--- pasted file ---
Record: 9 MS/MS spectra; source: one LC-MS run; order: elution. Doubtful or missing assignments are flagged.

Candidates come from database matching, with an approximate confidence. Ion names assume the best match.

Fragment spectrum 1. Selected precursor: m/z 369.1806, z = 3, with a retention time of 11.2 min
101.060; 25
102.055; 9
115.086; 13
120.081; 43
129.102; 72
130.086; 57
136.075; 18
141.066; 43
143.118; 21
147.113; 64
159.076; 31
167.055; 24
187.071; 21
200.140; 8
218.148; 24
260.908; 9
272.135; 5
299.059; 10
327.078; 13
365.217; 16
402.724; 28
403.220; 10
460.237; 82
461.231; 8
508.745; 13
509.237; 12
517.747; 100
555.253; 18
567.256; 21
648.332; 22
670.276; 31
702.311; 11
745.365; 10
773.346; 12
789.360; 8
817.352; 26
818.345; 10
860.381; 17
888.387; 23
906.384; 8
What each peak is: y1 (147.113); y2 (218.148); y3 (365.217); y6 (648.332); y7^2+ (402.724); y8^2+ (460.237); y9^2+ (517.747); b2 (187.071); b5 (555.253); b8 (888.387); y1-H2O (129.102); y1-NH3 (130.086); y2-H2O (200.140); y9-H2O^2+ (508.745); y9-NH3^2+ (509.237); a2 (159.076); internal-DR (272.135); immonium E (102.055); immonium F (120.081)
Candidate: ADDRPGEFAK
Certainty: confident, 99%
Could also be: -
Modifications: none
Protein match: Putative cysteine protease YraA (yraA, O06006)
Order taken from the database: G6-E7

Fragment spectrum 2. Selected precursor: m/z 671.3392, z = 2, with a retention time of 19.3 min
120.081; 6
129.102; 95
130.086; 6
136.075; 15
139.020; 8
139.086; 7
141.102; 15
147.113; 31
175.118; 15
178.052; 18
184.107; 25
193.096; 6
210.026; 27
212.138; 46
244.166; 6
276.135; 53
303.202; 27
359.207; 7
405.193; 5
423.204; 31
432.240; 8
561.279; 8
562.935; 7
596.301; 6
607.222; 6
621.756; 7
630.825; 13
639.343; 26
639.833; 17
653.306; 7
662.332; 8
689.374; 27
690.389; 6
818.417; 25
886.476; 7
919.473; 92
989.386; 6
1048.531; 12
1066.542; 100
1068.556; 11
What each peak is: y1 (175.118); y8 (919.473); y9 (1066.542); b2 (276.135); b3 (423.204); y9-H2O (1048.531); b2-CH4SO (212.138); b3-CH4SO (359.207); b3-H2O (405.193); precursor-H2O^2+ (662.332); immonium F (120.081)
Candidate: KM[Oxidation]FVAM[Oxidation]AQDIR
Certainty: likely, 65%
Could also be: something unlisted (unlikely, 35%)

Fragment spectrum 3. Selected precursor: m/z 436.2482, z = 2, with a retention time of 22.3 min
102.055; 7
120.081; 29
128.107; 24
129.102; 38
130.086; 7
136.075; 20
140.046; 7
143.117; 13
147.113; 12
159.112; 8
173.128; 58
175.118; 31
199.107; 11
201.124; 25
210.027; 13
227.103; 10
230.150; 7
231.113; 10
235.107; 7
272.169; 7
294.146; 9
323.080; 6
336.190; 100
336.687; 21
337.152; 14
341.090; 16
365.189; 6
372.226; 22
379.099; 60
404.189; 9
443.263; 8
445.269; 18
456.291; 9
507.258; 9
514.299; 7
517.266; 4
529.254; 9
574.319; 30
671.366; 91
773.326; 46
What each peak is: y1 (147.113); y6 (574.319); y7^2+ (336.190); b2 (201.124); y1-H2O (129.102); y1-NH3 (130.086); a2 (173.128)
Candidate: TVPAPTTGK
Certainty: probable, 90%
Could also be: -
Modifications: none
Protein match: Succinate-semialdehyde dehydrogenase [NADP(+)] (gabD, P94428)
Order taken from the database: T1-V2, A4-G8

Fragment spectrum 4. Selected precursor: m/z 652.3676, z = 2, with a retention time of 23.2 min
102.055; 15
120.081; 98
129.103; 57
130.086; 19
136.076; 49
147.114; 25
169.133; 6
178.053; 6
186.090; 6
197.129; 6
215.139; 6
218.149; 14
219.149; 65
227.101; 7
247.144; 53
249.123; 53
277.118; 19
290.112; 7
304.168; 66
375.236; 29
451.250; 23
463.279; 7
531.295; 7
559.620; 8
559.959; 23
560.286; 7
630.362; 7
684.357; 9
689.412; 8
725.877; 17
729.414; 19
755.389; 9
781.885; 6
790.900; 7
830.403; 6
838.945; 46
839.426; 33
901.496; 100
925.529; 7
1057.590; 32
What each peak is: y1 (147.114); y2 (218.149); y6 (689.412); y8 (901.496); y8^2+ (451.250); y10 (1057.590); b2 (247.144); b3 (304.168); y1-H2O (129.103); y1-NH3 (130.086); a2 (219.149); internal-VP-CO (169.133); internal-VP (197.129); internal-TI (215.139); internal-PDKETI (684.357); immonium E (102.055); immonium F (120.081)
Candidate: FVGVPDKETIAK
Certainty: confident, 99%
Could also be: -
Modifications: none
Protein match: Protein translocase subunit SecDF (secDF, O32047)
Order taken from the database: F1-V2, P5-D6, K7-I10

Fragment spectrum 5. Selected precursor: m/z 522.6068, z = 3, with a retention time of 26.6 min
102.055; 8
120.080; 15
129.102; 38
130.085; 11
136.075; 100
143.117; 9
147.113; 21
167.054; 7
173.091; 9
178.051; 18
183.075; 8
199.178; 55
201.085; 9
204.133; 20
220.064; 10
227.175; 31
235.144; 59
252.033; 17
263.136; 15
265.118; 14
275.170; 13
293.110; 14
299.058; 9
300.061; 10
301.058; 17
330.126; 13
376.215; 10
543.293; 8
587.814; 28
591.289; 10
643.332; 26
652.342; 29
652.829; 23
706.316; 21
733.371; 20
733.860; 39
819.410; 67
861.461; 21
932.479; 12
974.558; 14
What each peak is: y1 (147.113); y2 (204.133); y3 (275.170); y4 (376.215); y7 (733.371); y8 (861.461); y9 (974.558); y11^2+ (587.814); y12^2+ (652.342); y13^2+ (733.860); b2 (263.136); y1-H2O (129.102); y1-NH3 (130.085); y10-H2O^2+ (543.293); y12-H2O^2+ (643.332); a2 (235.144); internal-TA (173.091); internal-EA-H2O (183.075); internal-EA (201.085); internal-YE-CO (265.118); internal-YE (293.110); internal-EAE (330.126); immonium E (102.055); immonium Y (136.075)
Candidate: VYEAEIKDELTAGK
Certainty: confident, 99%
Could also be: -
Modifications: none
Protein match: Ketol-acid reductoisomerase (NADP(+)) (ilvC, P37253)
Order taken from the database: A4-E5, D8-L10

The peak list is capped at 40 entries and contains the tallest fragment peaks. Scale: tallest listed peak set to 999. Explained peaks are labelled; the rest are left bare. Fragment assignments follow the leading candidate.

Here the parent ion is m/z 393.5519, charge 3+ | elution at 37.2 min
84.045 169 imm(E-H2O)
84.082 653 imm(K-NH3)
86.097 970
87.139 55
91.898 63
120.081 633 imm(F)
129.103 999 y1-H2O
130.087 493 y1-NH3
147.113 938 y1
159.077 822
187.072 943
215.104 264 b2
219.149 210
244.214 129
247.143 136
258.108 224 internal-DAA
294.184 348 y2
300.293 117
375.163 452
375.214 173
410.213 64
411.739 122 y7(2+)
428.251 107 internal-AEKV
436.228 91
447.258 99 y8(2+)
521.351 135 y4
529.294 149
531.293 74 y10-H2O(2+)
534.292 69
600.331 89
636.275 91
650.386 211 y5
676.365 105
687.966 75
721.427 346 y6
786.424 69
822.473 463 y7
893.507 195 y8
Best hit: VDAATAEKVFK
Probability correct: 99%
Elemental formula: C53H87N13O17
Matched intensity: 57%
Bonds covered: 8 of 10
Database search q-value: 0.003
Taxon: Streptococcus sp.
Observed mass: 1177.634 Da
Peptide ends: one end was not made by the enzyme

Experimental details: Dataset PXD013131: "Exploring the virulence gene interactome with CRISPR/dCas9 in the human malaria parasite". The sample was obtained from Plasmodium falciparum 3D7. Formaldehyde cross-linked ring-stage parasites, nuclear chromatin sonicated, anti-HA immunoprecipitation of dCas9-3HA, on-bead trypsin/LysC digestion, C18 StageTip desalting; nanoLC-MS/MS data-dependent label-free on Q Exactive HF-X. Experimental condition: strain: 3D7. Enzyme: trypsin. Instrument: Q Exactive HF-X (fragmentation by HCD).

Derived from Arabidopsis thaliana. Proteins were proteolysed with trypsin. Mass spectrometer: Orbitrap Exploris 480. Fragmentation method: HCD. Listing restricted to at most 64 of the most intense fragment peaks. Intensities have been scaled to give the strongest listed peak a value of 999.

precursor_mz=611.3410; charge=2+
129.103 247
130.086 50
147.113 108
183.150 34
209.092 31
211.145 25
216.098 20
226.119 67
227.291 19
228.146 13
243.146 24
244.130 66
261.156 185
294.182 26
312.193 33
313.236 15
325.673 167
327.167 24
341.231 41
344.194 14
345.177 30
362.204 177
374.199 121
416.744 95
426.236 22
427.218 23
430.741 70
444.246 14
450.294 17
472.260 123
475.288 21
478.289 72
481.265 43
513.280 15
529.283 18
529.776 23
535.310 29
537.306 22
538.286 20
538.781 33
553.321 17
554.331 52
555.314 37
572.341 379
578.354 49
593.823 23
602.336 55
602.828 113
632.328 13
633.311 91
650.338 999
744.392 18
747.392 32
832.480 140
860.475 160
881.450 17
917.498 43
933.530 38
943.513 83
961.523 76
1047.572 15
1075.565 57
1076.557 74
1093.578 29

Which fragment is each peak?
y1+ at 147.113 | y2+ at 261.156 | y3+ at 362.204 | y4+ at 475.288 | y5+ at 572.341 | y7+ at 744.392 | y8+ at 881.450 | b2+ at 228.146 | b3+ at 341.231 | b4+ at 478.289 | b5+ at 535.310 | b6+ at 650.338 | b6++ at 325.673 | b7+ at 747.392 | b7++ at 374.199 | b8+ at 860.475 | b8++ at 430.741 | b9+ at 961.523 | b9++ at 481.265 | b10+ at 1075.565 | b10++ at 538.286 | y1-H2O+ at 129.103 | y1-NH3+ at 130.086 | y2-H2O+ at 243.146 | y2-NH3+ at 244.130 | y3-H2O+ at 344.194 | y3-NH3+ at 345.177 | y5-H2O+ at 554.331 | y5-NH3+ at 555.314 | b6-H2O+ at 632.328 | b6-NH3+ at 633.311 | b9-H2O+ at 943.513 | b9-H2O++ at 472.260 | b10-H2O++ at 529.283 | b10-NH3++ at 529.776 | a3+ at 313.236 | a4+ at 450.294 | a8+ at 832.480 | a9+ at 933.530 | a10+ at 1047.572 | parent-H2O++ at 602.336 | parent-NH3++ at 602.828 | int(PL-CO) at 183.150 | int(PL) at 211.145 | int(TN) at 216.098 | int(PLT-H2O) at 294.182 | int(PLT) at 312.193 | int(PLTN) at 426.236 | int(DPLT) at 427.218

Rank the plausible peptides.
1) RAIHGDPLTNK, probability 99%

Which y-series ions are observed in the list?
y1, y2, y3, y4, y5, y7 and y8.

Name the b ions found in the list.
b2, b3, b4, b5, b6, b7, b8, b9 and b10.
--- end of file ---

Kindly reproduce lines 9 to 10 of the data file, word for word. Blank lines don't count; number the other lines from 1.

130.086; 57
136.075; 18